A recent investigation shows how studying the dogs that remained in Chernobyl, which have reproduced for years, would allow us to analyze the long-term effects of radiation on living beings. This is the first mammalian study of its kind.
LatinAmerican Post | María Fernanda Ramírez Ramos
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A new article, published in the Science Advances Magazine, studied the genetic makeup of dogs living in Chernobyl. The results of this study are a breakthrough in the study of the impact of long-term radiation exposure. This article is also part of a larger project that allows us to understand how these animals adapted to survive in the midst of radioactivity. Also, being mammals, also close to humans, it can shed light on the possible effects on people as well.
In 1986, in Chernobyl, Ukraine, the world's best-known nuclear disaster occurred. With the explosion of a nuclear reactor, there was a release of gases and radioactive substances such as cesium and iodine, which would forever alter the area. After this well-known accident, more than 90,000 families were displaced and thousands of people worked to “clean up” the area to limit and minimize the risks of the incident. In this process, many animals were euthanized to prevent them from carrying the radiation in their bodies. However, as is natural, there were many that were not sacrificed and many others that continued to live and reproduce in the area.
One of the most famous documents on this event is "Voices from Chernobyl", a book written by Svetlana Alexievich, a journalist and writer who won the Nobel Prize for Literature in 2015. Its success was such that HBO turned it into a miniseries. In this text, there are several references to animals: "In the land of Chernobyl, one feels sorry for man. But the situation of animals is worse. And I have not said one thing for another. Now I clarify it... What was left in the dead zone when the men left? The old graves and biological pits, the so-called "animal cemeteries." The man only saved himself, betraying the rest of the living beings.
What findings were found about the Chernobyl dogs?
The initiative to investigate the Chernobyl dogs arose in 2017 out of interest in studying an ever-growing population of wild dogs. Researchers estimate that there were more than 800 of these animals in the Chernobyl Exclusion Zone. For this reason, they established 3 veterinary clinics to provide care and thus obtained 302 genetic samples. "They represent three free-roaming populations of dogs living within the power plant, as well as within 15 to 45 kilometers of the disaster site," the article states.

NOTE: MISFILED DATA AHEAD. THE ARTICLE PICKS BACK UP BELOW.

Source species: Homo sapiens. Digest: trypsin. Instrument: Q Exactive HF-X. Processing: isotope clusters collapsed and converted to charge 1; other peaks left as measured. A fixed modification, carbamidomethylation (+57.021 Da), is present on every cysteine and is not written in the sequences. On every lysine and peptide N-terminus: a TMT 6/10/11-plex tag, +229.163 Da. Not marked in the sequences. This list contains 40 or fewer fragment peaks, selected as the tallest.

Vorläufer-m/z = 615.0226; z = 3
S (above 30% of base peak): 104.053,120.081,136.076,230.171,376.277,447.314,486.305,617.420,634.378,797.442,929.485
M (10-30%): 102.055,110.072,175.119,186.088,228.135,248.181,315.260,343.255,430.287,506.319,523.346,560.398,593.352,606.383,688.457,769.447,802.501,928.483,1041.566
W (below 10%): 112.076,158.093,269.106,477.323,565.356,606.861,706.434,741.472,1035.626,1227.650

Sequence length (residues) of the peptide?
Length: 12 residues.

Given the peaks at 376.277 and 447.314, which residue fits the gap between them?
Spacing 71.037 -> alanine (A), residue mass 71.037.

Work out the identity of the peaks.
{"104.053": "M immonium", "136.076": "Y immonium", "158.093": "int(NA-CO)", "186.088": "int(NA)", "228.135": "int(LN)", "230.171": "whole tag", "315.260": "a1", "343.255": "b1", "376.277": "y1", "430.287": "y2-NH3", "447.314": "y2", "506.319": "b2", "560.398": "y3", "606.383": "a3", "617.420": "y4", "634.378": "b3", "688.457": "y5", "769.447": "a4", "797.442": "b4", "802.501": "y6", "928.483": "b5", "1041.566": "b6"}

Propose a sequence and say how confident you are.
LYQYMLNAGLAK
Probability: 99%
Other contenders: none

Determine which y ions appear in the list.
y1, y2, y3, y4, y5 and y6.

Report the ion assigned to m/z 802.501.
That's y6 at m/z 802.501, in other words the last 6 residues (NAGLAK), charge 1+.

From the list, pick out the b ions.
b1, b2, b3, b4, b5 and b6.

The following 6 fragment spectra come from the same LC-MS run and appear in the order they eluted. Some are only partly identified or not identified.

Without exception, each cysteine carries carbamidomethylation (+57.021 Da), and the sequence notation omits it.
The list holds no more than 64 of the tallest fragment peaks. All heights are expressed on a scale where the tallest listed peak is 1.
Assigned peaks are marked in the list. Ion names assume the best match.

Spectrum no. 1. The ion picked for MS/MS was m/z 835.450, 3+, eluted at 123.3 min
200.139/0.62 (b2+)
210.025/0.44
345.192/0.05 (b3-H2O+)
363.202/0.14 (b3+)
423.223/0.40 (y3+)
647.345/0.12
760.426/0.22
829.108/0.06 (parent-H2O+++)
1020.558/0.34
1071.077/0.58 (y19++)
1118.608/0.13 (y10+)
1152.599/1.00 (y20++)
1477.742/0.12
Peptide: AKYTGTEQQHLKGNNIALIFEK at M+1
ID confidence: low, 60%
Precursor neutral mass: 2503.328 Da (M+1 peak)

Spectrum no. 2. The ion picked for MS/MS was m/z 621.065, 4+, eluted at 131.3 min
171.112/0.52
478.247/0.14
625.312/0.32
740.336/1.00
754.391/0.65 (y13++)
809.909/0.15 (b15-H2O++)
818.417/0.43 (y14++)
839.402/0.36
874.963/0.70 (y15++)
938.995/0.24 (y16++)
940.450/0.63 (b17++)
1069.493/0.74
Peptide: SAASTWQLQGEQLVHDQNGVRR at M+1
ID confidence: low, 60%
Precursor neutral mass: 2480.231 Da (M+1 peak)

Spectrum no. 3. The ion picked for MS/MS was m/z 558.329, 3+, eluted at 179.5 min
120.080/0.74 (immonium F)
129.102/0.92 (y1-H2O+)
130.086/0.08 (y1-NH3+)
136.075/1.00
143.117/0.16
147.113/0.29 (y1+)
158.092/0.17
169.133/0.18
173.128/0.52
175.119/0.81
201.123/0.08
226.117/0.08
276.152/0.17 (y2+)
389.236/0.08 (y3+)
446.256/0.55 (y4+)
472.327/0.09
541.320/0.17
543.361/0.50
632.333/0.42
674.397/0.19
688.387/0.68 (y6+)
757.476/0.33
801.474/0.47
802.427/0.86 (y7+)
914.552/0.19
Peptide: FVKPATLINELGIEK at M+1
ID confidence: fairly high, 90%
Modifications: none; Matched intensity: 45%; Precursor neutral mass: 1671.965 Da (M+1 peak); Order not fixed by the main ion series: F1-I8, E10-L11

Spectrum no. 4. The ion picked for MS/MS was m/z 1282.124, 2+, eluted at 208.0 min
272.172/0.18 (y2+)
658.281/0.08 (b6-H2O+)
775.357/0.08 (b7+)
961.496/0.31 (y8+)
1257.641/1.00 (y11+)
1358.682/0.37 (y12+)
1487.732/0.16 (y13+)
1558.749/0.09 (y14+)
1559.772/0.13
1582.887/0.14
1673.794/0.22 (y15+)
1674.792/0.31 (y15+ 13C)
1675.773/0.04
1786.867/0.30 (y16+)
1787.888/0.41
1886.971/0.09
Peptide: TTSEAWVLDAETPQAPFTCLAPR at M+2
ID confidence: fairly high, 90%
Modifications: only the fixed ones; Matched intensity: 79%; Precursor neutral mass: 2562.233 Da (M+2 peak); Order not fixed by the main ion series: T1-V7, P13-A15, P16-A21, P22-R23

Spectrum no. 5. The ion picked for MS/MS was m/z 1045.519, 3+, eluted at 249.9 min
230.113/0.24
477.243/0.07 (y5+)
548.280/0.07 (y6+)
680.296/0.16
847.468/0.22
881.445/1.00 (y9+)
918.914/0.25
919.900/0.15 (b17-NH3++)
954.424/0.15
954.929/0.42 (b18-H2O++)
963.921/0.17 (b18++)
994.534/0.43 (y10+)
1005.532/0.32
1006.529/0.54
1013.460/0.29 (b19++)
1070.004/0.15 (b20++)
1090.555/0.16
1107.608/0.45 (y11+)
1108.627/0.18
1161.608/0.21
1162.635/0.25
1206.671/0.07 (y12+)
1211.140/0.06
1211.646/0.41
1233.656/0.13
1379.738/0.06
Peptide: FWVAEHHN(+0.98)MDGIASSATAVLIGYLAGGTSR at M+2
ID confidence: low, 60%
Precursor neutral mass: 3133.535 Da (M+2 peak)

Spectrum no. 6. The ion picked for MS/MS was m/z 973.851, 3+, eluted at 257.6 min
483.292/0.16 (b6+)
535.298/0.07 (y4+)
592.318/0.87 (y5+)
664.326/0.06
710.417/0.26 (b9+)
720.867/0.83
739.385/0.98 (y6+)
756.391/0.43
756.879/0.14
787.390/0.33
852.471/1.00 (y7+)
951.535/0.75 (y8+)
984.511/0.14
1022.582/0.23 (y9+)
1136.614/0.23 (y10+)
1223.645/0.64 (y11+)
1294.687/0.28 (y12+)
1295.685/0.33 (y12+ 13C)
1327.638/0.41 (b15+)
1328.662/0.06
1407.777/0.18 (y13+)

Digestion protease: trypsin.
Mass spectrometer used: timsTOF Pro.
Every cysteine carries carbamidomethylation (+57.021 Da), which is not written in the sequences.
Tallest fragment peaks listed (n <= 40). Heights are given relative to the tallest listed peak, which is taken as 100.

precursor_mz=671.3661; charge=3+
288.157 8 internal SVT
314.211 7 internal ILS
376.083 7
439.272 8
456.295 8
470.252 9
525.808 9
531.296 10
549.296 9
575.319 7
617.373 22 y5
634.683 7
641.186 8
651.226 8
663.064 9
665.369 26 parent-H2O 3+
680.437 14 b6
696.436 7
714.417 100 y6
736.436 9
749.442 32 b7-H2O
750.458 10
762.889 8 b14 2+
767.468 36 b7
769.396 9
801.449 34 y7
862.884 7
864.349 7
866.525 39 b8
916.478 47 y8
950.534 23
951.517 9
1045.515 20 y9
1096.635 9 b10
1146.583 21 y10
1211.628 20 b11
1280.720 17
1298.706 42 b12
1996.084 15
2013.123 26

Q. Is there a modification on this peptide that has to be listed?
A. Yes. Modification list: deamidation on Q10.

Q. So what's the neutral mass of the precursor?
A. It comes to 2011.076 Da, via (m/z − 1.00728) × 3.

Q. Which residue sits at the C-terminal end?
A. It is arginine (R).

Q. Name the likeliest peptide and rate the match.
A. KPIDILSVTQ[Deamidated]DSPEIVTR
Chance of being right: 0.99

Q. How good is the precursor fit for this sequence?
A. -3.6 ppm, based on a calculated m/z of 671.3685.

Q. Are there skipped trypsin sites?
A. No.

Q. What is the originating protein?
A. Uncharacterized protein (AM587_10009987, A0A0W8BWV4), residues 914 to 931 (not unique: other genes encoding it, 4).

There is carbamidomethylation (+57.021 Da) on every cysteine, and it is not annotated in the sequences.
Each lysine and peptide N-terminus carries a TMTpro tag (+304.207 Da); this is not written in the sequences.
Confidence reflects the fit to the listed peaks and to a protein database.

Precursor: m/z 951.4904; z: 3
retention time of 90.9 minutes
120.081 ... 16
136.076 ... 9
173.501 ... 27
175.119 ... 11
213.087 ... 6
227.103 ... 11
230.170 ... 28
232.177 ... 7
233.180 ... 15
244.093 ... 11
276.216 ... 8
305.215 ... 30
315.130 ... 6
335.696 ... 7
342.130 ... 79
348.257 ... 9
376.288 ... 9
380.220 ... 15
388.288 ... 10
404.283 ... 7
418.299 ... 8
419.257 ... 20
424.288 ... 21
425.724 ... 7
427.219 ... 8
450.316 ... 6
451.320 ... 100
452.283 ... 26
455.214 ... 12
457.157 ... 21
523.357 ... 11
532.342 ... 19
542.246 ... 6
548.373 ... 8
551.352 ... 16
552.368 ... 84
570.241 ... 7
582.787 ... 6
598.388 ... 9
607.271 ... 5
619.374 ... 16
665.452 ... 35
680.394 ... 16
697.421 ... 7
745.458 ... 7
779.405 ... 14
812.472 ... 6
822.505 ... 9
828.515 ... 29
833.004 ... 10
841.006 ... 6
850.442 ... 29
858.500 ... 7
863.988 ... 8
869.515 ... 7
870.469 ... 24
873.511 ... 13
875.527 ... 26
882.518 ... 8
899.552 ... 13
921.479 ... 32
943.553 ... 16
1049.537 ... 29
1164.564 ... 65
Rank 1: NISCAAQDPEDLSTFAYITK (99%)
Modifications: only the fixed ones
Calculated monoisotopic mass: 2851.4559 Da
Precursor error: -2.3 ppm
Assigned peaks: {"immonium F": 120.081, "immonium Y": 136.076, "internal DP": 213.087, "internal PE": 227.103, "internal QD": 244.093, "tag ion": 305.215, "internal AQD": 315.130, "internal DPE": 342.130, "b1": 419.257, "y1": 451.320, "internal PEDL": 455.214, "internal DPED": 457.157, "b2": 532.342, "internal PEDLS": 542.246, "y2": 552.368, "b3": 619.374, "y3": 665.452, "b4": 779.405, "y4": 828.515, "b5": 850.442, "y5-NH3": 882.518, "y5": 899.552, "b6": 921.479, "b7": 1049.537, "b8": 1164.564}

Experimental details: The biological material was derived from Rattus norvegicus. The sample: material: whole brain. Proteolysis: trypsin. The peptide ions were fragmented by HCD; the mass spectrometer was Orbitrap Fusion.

One of the findings was that the genetic makeup of the Chernobyl dog population changed depending on the geographic location in which these animals lived. Also, today they have different genetics from other dogs, as their samples were compared with hundreds of wild dogs from other parts of the world not exposed to radiation. On the other hand, it was found that these dogs did not migrate to very distant areas, but rather adapted to the area, despite its high levels of contamination. "Their adaptation to harsh living conditions makes them an ideal system for identifying mutational signatures resulting from historical and continuous radiation exposures," the article states.
The researchers concluded that there are 3 families of dogs living in Chernobyl and that they behave differently from other dogs, both wild and purebred. "The combination of behaviors observed in the Chernobyl dogs and their complex family structures suggests that the Chernobyl dog populations violate the assumption of random mating that is inherent in many population genetic models." This is the first step in a project that will continue to be studied, since the important thing now is to determine how they have adapted to radiation and what the effects of this constant contamination could be on their behavior and health.
Other findings were already available.
Although the dog results provide insight into the long-term effects of radiation, more research is needed. This is especially valuable for determining the next steps to take with nuclear power, for example. Today there is a lot of debate about whether it should be used as a clean energy source or if it has too high a hazard. "People are at risk of being exposed to low doses of radiation in all sorts of settings, including through certain medical tests or while working at nuclear power plants, says David Brenner, a radiation biophysicist at Columbia University, in an interview for Nature Magazine.
This same journal points out that there were already several studies on the effects of Chernobyl radiation on other animals : "A handful of studies has reported unusually high genetic mutation rates in barn swallows and fruit flies in the vicinity of the reactor, which He is now entombed in a steel and concrete sarcophagus." However, research is now focusing on low-level, long-term exposure.